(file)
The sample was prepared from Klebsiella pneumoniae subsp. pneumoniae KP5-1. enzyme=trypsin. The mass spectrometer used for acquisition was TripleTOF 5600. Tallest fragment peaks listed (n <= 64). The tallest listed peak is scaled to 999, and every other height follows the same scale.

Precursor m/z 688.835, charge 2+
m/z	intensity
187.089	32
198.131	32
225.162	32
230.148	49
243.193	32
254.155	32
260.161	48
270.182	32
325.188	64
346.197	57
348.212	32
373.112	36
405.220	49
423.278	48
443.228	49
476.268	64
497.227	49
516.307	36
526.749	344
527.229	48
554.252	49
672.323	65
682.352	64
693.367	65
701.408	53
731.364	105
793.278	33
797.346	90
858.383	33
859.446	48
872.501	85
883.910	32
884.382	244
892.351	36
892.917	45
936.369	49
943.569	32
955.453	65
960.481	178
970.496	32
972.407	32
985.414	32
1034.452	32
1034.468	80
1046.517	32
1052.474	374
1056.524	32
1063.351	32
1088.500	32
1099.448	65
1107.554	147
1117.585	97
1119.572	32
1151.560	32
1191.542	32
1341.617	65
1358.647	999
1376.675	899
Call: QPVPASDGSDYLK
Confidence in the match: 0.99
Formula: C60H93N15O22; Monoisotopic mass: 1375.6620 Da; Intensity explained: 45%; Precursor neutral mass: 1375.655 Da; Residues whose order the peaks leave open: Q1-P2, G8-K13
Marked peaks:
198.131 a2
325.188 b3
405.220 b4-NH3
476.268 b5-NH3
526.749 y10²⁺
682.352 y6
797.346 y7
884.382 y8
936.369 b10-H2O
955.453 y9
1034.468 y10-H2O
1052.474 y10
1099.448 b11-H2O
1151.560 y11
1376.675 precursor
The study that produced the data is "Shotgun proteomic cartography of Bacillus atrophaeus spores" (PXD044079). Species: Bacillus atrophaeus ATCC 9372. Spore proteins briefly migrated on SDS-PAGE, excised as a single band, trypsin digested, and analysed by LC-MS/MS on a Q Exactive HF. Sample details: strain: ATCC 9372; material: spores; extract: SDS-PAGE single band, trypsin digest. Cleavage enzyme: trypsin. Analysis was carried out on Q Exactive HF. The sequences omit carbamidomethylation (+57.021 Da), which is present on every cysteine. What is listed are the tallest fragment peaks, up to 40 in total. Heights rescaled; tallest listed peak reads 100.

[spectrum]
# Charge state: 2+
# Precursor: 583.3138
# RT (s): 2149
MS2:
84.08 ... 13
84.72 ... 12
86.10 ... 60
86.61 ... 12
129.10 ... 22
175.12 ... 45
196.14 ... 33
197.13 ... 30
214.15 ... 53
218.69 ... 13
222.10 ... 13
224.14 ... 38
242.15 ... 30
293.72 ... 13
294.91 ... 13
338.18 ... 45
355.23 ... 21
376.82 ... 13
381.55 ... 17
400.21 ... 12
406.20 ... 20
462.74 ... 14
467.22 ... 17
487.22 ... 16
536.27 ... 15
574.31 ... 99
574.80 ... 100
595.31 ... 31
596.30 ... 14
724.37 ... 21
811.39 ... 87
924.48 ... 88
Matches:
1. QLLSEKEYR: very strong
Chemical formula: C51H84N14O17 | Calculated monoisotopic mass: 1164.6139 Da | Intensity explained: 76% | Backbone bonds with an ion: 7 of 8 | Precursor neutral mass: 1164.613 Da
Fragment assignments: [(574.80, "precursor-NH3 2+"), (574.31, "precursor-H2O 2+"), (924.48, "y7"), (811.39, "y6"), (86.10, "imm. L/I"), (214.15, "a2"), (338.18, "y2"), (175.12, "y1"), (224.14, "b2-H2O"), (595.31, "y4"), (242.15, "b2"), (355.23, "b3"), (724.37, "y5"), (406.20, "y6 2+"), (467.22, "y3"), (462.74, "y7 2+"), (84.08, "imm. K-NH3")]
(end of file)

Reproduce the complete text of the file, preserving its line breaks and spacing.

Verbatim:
The sample was prepared from Klebsiella pneumoniae subsp. pneumoniae KP5-1. enzyme=trypsin. The mass spectrometer used for acquisition was TripleTOF 5600. Tallest fragment peaks listed (n <= 64). The tallest listed peak is scaled to 999, and every other height follows the same scale.

Precursor m/z 688.835, charge 2+
m/z	intensity
187.089	32
198.131	32
225.162	32
230.148	49
243.193	32
254.155	32
260.161	48
270.182	32
325.188	64
346.197	57
348.212	32
373.112	36
405.220	49
423.278	48
443.228	49
476.268	64
497.227	49
516.307	36
526.749	344
527.229	48
554.252	49
672.323	65
682.352	64
693.367	65
701.408	53
731.364	105
793.278	33
797.346	90
858.383	33
859.446	48
872.501	85
883.910	32
884.382	244
892.351	36
892.917	45
936.369	49
943.569	32
955.453	65
960.481	178
970.496	32
972.407	32
985.414	32
1034.452	32
1034.468	80
1046.517	32
1052.474	374
1056.524	32
1063.351	32
1088.500	32
1099.448	65
1107.554	147
1117.585	97
1119.572	32
1151.560	32
1191.542	32
1341.617	65
1358.647	999
1376.675	899
Call: QPVPASDGSDYLK
Confidence in the match: 0.99
Formula: C60H93N15O22; Monoisotopic mass: 1375.6620 Da; Intensity explained: 45%; Precursor neutral mass: 1375.655 Da; Residues whose order the peaks leave open: Q1-P2, G8-K13
Marked peaks:
198.131 a2
325.188 b3
405.220 b4-NH3
476.268 b5-NH3
526.749 y10²⁺
682.352 y6
797.346 y7
884.382 y8
936.369 b10-H2O
955.453 y9
1034.468 y10-H2O
1052.474 y10
1099.448 b11-H2O
1151.560 y11
1376.675 precursor
The study that produced the data is "Shotgun proteomic cartography of Bacillus atrophaeus spores" (PXD044079). Species: Bacillus atrophaeus ATCC 9372. Spore proteins briefly migrated on SDS-PAGE, excised as a single band, trypsin digested, and analysed by LC-MS/MS on a Q Exactive HF. Sample details: strain: ATCC 9372; material: spores; extract: SDS-PAGE single band, trypsin digest. Cleavage enzyme: trypsin. Analysis was carried out on Q Exactive HF. The sequences omit carbamidomethylation (+57.021 Da), which is present on every cysteine. What is listed are the tallest fragment peaks, up to 40 in total. Heights rescaled; tallest listed peak reads 100.

[spectrum]
# Charge state: 2+
# Precursor: 583.3138
# RT (s): 2149
MS2:
84.08 ... 13
84.72 ... 12
86.10 ... 60
86.61 ... 12
129.10 ... 22
175.12 ... 45
196.14 ... 33
197.13 ... 30
214.15 ... 53
218.69 ... 13
222.10 ... 13
224.14 ... 38
242.15 ... 30
293.72 ... 13
294.91 ... 13
338.18 ... 45
355.23 ... 21
376.82 ... 13
381.55 ... 17
400.21 ... 12
406.20 ... 20
462.74 ... 14
467.22 ... 17
487.22 ... 16
536.27 ... 15
574.31 ... 99
574.80 ... 100
595.31 ... 31
596.30 ... 14
724.37 ... 21
811.39 ... 87
924.48 ... 88
Matches:
1. QLLSEKEYR: very strong
Chemical formula: C51H84N14O17 | Calculated monoisotopic mass: 1164.6139 Da | Intensity explained: 76% | Backbone bonds with an ion: 7 of 8 | Precursor neutral mass: 1164.613 Da
Fragment assignments: [(574.80, "precursor-NH3 2+"), (574.31, "precursor-H2O 2+"), (924.48, "y7"), (811.39, "y6"), (86.10, "imm. L/I"), (214.15, "a2"), (338.18, "y2"), (175.12, "y1"), (224.14, "b2-H2O"), (595.31, "y4"), (242.15, "b2"), (355.23, "b3"), (724.37, "y5"), (406.20, "y6 2+"), (467.22, "y3"), (462.74, "y7 2+"), (84.08, "imm. K-NH3")]